Genre: Young Adult, Fantasy, Paranormal,  Romance

Series: The Raven Cycle #3

Published: 2014, Scholastic

My copy: Paperback, 391 pages

My rating: 4.75/5 stars

Summary: There is danger in dreaming. But there is even more danger in waking up.

Blue Sargent has found things. For the first time in her life, she has friends she can trust, a group to which she can belong. The Raven Boys have taken her in as one of their own. Their problems have become hers, and her problems have become theirs.

The trick with found things though, is how easily they can be lost.

Friends can betray.
Mothers can disappear.
Visions can mislead.
Certainties can unravel. [Goodreads]


Spoilers for The Raven Boys and The Dream Thieves

Rex Corvus, parate Regis Corvi.

The Raven King, make way for the Raven King.

page 26

Part of me wishes I had started this series a very long time ago, but another part of me is happy I got obsessed so close to the release of The Raven King, so this way I only have a short amount of time to freak out. Because I am freaking out.

Gansey has always been searching for Glendower, but it’s now that he’s searching caves and waking people who might not supposed to be awake. If The Raven Cycle was all one book, Blue Lily, Lily Blue is the part where it really, really starts to get intense. There’s so much happening: Blue’s mother is gone, Adam is truly becoming The Magician, Noah is flickering more than usual, Malory has been called upon for his expertise, Blue and Gansey are being adorable but also heartbreaking, and only a few people know that Gansey is supposed to die and Ronan is NOT ONE OF THEM. What I really loved about this book is how it all comes together in the most beautiful crescendo. There are so many different stories being told that have a connection, but when you get to the end, it makes it so much more obvious.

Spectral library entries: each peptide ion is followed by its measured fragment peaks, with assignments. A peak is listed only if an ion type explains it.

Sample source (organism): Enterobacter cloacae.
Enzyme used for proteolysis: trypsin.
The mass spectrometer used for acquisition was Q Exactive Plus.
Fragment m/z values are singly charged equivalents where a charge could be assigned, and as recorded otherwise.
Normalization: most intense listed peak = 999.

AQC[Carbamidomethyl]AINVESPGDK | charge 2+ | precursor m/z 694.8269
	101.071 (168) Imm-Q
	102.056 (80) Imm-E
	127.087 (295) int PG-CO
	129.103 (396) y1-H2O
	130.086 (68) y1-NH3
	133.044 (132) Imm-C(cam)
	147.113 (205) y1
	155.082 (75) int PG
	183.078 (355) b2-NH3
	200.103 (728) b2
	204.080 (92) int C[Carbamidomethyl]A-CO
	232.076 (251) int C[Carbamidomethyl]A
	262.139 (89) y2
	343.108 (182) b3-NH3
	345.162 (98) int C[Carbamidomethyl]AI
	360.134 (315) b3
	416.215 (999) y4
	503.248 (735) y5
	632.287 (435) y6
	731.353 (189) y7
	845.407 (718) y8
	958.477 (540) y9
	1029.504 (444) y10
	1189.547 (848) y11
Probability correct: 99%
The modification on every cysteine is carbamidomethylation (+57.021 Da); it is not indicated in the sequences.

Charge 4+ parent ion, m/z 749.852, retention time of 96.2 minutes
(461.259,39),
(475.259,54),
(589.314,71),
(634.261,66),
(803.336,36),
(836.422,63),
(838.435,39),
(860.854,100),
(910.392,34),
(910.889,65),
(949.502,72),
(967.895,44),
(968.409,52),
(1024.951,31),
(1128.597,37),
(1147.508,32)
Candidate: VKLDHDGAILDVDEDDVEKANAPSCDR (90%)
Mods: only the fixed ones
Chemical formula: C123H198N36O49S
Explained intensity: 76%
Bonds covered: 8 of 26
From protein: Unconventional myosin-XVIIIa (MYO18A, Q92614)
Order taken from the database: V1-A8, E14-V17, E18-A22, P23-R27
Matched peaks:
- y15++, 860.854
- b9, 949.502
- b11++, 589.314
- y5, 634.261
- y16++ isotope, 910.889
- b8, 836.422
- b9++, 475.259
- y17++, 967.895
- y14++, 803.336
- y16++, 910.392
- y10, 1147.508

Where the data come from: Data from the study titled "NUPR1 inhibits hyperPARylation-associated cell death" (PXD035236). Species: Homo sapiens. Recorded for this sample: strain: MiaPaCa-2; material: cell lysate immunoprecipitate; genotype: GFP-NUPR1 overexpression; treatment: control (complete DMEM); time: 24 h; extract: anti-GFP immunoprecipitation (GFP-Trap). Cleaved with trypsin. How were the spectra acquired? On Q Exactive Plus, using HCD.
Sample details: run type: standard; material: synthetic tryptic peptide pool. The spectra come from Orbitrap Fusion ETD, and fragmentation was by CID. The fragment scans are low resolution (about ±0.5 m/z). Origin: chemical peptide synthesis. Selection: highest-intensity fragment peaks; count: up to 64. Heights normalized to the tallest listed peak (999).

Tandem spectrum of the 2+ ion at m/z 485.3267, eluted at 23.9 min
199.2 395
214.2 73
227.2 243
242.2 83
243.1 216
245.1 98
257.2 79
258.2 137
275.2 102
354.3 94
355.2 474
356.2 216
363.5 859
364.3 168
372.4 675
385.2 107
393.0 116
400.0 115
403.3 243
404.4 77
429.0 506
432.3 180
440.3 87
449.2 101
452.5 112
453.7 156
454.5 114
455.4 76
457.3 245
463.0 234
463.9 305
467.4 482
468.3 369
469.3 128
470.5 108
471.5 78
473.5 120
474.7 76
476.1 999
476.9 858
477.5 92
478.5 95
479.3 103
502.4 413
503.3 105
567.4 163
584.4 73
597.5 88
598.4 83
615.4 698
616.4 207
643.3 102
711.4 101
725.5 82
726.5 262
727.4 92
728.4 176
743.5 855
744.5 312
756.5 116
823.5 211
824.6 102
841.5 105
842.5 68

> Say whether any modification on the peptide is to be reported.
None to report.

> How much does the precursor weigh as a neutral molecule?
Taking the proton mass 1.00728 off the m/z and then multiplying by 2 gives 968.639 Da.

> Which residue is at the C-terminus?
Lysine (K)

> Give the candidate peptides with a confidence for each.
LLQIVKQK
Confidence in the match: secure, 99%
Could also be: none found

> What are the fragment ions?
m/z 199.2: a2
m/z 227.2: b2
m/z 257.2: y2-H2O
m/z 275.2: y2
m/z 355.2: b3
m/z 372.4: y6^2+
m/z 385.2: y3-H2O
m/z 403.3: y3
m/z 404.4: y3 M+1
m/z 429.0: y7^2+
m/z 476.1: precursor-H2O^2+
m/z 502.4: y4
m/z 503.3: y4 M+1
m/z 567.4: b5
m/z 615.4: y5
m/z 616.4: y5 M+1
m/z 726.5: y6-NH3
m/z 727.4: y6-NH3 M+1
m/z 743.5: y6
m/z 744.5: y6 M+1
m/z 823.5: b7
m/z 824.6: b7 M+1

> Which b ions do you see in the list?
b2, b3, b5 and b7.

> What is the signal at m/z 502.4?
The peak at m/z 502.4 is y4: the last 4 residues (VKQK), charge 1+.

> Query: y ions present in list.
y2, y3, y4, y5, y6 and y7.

Ronan kept going, his voice louder. “No. Do you hear me, Cabeswater? You promised  to keep me safe. Who are we to you? Nothing? If you let him die, that is not keeping me safe. Do you understand? If they die, I die, too.”

page 25

Again, just like the last review. I’m going to gush about the friendships. Ronan and Gansey, Gansey and Adam (the courthouse scene *flails arms*), Blue and Ronan, Blue and Noah, the whole gang, the whole dynamic between these characters that Maggie Stiefvater has created makes me so scared for the last book because I don’t want it to all fall apart. Everyone was working together in this book, which was such a nice change. The characters were able to go through more development as they get more answers to the questions asked in the previous books. Everything started to come together in my head, so I could see what was happening and even make predictions (probably first time ever in this series).

The pace was much faster than the other books, which made it more intriguing and anxious, and really made me feel like time was running out, which it is. There was so much raw emotion coming from the pages, it really got my heart racing and I got the feeling of being right there with Blue and the boys as they explored caves, went to school and lived their lives.

There was nothing inherently guilty about the moment except that Gansey burned with guilt and thrill and desire and the nebulous feeling of being truly known. It was on the inside of him, and the inside was all Noah ever really paid attention to.

The other boy wore a knowing expression.

“Don’t tell the others,” Gansey said.

“I’m dead,” Noah replied. “Not stupid.”

page 170

This is probably my favorite book of the series so far, just because of the pacing, plot, and overall feeling created from Maggie Stiefvater’s writing. Plus, there’s a whole bunch of cute Blue/Gansey moments and I’m really starting to ship Adam/Ronan, so my inner fangirl is happy. But also terrified for the last book. Which comes out next month.

If anyone needs me, I’ll be taking very deep breaths and hoping we all make it out alive.

Has anyone else read The Raven Cycle? What are your feelings about it?

3 thoughts on “REVIEW: Blue Lily, Lily Blue by Maggie Stiefvater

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